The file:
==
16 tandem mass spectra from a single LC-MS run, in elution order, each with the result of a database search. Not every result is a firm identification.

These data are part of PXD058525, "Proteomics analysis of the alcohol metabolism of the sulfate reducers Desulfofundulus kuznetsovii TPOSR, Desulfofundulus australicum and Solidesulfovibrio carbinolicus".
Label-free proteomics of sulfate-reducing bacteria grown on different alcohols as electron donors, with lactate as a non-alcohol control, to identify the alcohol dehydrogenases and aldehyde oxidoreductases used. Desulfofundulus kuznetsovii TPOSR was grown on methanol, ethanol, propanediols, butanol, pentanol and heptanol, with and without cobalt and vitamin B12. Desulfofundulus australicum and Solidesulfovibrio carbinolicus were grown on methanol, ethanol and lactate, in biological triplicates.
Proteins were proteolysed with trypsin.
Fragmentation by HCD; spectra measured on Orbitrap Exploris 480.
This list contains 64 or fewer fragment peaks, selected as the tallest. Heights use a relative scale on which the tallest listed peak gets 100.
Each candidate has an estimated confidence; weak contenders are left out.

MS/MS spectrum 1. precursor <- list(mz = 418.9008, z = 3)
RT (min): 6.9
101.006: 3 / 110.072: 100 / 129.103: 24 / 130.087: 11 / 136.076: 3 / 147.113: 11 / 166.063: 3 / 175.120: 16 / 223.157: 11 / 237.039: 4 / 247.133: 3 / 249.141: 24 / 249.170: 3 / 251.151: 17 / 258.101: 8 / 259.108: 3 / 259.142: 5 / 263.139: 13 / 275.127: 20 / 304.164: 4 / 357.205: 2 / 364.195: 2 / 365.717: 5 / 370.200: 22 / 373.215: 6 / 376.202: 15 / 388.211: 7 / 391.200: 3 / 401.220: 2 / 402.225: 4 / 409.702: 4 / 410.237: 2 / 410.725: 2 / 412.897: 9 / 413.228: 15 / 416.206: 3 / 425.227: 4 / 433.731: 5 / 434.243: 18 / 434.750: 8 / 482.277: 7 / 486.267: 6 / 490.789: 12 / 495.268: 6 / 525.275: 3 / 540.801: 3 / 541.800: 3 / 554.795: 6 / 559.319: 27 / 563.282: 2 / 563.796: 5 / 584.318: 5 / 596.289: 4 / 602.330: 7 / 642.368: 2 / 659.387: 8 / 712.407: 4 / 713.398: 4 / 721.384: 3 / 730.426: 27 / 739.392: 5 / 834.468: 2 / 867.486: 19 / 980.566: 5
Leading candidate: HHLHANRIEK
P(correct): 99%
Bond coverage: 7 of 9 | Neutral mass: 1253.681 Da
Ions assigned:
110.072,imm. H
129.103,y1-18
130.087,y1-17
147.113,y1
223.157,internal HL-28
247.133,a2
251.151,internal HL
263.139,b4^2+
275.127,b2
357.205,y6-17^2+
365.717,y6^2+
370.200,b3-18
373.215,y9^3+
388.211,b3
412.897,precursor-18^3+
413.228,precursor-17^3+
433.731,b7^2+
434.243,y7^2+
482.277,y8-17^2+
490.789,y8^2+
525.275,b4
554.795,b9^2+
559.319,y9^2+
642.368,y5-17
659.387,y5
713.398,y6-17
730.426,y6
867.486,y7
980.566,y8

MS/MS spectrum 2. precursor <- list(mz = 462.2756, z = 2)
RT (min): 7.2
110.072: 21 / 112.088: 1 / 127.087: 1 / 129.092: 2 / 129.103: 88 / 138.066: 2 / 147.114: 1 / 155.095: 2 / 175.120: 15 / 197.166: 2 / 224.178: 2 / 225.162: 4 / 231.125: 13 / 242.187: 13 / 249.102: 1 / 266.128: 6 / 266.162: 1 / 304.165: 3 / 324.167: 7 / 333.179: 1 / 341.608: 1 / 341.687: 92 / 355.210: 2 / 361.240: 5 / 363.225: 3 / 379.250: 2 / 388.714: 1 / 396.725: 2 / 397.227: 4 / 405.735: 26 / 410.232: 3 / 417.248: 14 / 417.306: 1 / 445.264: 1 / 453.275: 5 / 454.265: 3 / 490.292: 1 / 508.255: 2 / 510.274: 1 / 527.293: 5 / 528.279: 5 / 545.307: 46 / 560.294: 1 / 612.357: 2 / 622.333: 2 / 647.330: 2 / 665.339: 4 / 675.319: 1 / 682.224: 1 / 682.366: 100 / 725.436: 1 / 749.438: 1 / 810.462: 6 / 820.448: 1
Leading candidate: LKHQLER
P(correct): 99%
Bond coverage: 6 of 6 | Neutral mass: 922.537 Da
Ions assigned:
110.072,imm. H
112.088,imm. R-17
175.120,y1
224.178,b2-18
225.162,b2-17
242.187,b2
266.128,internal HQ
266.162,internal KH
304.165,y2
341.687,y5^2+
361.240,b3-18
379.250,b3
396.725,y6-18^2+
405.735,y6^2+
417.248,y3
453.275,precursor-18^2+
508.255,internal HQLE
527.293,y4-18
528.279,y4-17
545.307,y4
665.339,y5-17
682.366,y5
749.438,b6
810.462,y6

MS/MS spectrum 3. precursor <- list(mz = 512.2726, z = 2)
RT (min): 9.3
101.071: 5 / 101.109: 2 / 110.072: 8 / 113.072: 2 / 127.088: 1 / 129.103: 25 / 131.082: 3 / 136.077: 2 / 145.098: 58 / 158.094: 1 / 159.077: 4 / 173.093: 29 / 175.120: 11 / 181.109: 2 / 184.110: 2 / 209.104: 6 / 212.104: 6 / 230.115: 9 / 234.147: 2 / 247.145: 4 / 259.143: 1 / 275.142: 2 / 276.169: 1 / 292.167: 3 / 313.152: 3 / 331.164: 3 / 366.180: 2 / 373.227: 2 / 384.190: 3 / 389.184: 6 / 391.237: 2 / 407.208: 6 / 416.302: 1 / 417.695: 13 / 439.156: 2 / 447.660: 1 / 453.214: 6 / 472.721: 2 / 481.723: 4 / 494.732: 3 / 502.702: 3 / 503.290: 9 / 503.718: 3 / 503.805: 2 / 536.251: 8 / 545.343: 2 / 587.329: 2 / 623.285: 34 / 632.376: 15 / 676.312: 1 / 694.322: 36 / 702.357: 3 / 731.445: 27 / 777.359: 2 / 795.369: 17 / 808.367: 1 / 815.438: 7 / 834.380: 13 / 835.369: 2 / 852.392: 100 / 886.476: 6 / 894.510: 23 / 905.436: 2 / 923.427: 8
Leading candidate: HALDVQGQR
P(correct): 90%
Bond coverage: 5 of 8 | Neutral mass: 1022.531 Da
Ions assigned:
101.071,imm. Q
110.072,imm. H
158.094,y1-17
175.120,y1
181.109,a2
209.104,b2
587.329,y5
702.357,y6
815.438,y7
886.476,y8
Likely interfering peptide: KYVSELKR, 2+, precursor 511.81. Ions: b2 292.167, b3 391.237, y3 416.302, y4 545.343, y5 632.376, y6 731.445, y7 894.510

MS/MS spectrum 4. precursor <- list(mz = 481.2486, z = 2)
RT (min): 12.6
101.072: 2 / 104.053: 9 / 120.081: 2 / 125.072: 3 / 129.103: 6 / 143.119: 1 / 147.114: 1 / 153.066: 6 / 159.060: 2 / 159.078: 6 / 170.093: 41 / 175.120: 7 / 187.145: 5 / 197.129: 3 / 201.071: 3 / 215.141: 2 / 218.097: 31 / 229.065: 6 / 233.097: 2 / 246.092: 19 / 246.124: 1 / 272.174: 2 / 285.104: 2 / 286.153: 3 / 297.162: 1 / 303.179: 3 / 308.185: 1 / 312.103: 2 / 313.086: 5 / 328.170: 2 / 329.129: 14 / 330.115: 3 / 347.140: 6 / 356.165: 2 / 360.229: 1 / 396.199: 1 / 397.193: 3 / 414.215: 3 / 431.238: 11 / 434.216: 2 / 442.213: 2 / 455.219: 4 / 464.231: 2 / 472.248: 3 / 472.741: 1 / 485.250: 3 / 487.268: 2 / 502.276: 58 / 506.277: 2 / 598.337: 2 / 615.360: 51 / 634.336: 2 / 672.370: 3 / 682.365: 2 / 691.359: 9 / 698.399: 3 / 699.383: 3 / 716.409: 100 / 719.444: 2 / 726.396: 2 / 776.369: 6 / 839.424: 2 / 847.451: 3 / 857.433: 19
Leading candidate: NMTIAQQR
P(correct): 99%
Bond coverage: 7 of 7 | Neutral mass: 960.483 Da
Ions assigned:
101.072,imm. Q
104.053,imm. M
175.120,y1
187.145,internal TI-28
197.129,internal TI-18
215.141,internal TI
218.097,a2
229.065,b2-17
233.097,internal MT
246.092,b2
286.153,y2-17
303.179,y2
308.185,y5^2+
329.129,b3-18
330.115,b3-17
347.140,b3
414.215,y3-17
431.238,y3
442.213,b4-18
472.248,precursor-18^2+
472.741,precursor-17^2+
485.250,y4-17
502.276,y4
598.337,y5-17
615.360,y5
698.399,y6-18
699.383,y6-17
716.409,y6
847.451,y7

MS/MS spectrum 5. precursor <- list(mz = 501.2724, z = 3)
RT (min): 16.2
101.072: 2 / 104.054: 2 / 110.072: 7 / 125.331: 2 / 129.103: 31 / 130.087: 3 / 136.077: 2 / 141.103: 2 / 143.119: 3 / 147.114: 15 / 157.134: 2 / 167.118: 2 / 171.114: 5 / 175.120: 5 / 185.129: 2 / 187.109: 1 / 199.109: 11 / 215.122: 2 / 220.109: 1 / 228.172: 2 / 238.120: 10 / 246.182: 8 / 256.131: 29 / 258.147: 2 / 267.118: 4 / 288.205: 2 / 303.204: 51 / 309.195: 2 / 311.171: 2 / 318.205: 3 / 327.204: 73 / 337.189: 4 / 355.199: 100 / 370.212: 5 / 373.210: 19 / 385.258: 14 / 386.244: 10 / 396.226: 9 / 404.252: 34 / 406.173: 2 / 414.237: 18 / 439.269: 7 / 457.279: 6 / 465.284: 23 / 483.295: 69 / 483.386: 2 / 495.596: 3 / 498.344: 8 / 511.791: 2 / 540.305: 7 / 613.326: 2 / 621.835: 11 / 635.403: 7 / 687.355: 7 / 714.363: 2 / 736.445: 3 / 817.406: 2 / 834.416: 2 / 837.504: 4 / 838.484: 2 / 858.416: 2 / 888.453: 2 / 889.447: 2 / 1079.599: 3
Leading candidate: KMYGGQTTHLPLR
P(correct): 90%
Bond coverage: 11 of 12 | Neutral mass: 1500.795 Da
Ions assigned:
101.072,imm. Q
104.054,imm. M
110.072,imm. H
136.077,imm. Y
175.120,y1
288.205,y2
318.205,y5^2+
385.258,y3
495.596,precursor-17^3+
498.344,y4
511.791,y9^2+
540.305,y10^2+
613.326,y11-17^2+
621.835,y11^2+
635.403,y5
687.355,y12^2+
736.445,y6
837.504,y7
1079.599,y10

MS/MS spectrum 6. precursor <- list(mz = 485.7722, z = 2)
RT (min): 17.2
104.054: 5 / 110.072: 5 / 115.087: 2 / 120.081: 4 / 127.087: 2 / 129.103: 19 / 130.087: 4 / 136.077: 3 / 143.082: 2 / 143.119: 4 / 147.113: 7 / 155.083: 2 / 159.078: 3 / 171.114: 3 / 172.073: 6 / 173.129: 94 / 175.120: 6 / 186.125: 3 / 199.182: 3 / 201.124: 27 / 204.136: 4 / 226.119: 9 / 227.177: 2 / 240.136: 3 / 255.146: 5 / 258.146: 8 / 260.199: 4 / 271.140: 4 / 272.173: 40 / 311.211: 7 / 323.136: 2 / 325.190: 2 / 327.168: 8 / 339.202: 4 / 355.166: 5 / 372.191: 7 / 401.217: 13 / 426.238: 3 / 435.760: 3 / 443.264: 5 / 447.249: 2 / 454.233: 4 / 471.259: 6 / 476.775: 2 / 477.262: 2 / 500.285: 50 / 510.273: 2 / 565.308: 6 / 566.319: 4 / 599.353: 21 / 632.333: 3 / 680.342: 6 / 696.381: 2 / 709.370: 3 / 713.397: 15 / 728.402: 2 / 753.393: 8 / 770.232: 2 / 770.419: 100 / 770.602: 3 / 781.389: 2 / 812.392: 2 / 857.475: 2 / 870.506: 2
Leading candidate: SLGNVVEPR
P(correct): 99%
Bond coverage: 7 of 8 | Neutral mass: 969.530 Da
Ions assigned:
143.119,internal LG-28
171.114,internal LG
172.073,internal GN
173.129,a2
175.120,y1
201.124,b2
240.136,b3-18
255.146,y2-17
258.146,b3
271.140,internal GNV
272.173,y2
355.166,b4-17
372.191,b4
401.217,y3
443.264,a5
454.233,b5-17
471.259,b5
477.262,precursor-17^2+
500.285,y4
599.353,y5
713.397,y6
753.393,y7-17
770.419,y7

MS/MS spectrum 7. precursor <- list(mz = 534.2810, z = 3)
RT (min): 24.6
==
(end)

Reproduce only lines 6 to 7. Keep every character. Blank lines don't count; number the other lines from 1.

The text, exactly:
This list contains 64 or fewer fragment peaks, selected as the tallest. Heights use a relative scale on which the tallest listed peak gets 100.
Each candidate has an estimated confidence; weak contenders are left out.